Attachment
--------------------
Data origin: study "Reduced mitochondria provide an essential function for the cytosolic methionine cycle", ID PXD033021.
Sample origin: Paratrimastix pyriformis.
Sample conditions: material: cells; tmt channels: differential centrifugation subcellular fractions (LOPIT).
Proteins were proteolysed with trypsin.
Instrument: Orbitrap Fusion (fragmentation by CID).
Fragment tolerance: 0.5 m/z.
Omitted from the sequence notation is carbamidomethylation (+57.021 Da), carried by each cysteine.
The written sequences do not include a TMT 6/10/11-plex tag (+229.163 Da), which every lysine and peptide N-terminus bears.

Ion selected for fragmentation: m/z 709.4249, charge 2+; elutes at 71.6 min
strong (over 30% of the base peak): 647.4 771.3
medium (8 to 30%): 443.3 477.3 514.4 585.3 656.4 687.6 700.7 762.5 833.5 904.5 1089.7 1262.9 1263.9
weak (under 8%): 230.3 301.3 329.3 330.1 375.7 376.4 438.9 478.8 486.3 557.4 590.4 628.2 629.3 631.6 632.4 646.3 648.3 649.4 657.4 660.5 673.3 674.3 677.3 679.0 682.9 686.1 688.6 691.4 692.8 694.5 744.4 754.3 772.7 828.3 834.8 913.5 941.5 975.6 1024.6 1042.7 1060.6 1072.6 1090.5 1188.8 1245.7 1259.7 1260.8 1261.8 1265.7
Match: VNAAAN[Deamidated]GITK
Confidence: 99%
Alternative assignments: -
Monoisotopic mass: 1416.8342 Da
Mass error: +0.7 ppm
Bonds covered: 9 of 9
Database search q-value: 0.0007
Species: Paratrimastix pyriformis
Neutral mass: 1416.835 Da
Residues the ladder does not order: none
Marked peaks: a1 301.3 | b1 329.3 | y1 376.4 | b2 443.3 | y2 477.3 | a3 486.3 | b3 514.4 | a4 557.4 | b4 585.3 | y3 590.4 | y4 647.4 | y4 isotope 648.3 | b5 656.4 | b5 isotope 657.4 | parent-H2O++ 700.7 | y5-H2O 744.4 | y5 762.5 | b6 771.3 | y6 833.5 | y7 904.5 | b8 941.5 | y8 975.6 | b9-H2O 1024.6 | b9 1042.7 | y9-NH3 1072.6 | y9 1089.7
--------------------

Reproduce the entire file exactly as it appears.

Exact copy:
Data origin: study "Reduced mitochondria provide an essential function for the cytosolic methionine cycle", ID PXD033021.
Sample origin: Paratrimastix pyriformis.
Sample conditions: material: cells; tmt channels: differential centrifugation subcellular fractions (LOPIT).
Proteins were proteolysed with trypsin.
Instrument: Orbitrap Fusion (fragmentation by CID).
Fragment tolerance: 0.5 m/z.
Omitted from the sequence notation is carbamidomethylation (+57.021 Da), carried by each cysteine.
The written sequences do not include a TMT 6/10/11-plex tag (+229.163 Da), which every lysine and peptide N-terminus bears.

Ion selected for fragmentation: m/z 709.4249, charge 2+; elutes at 71.6 min
strong (over 30% of the base peak): 647.4 771.3
medium (8 to 30%): 443.3 477.3 514.4 585.3 656.4 687.6 700.7 762.5 833.5 904.5 1089.7 1262.9 1263.9
weak (under 8%): 230.3 301.3 329.3 330.1 375.7 376.4 438.9 478.8 486.3 557.4 590.4 628.2 629.3 631.6 632.4 646.3 648.3 649.4 657.4 660.5 673.3 674.3 677.3 679.0 682.9 686.1 688.6 691.4 692.8 694.5 744.4 754.3 772.7 828.3 834.8 913.5 941.5 975.6 1024.6 1042.7 1060.6 1072.6 1090.5 1188.8 1245.7 1259.7 1260.8 1261.8 1265.7
Match: VNAAAN[Deamidated]GITK
Confidence: 99%
Alternative assignments: -
Monoisotopic mass: 1416.8342 Da
Mass error: +0.7 ppm
Bonds covered: 9 of 9
Database search q-value: 0.0007
Species: Paratrimastix pyriformis
Neutral mass: 1416.835 Da
Residues the ladder does not order: none
Marked peaks: a1 301.3 | b1 329.3 | y1 376.4 | b2 443.3 | y2 477.3 | a3 486.3 | b3 514.4 | a4 557.4 | b4 585.3 | y3 590.4 | y4 647.4 | y4 isotope 648.3 | b5 656.4 | b5 isotope 657.4 | parent-H2O++ 700.7 | y5-H2O 744.4 | y5 762.5 | b6 771.3 | y6 833.5 | y7 904.5 | b8 941.5 | y8 975.6 | b9-H2O 1024.6 | b9 1042.7 | y9-NH3 1072.6 | y9 1089.7